FIG. 3 is a flowchart illustrating an example operation of an egress router of an LSP in a label reuse mode of label assignment for RSVP MBB procedures. The example operation of FIG. 3 is described with respect to router 50 from FIG. 2 when operating as an egress router of an LSP. In other examples, the operation of FIG. 3 may also be performed by egress router 18 of LSP 24 from FIG. 1.

As described above, establishment of a second LSP instance prior to tearing down a first LSP instance is part of the RSVP MBB procedures. During the RSVP MBB procedures, egress router 50 of an LSP receives an RSVP Path message from an ingress router of the LSP requesting establishment of a second LSP instance of the LSP that has a second path that at least partially overlaps a first path of a first LSP instance (90). The RSVP Path message for the second LSP instance may explicitly indicate the second path of the second LSP instance between the ingress router and egress router 50 of the LSP. The RSVP Path message for the second LSP instance propagates through the network according to the second path of the second LSP instance until it reaches egress router 50 of the LSP.

Upon receiving the RSVP Path message requesting the second LSP instance, MBB unit 62 in routing engine 54 of egress router 50 reuses a first label previously allocated by egress router 50 for the first LSP instance as a second label used by egress router 50 to identify incoming traffic associated with the second LSP instance (92). According to the techniques of this disclosure, egress router 50 may always reuse a previously allocated label for an existing instance of an LSP to egress router 50 when establishing a second instance of the same LSP using MBB procedures. This is because the paths of the first and second instances of the same LSP will always overlap at the egress router of the LSP. By reusing the previously allocated first label as the second label for the second LSP instance, routing engine 54 does not need to update forwarding engine 56 of egress router 50 by performing a label route add in LFIB 82 for the second label and subsequently performing a label route delete in LFIB 82 for the first label. Instead, forwarding engine 56 will reuse the label route installed in LFIB 82 for the first LSP instance to forward incoming traffic identified by the second label toward a destination of the LSP.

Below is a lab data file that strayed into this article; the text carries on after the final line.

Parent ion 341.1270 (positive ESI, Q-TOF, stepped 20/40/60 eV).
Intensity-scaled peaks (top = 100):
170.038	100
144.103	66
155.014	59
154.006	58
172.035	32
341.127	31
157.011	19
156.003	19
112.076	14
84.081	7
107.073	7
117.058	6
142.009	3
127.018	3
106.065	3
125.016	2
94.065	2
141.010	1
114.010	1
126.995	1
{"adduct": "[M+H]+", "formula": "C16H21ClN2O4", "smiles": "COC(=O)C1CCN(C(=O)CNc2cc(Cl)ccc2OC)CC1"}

In response to the RSVP Path message requesting the second LSP instance, egress router 50 sends an RSVP Resv message including the second label for the second LSP instance, i.e., the reused label, to an upstream router, i.e., a transit router, along the second path of the second LSP instance (94). RSVP Resv messages will propagate upstream hop-by-hop according to a reverse route of the second path of the second LSP instance until a last RSVP Resv message reaches the ingress router of the LSP. The second LSP instance of the LSP is then established in the network. As part of the MBB procedures, the ingress router can tear down the first LSP instance and begin using, i.e., switchover to, the established second LSP instance to send traffic to egress router 50 of the LSP.

Upon establishment of the second LSP instance and tear down of the first LSP instance by the ingress router, forwarding engine 56 of egress router 50 may receive incoming traffic including the second label, i.e., the reused label, from the upstream router along the second path of the second LSP instance (96). Forwarding engine 56 of egress router 50 looks up the second label in LFIB 82 and forwards the incoming traffic identified by the second label toward a destination of the LSP based on the reused label route for the second label (98).

FIG. 4 is a flowchart illustrating an example operation of a transit router of an LSP in a label reuse mode of label assignment for RSVP MBB procedures. The example operation of FIG. 4 is described with respect to router 50 from FIG. 2 when operating as a transit router of an LSP. In other examples, the operation of FIG. 4 may also be performed by any of transit routers 16 of LSP 24 from FIG. 1.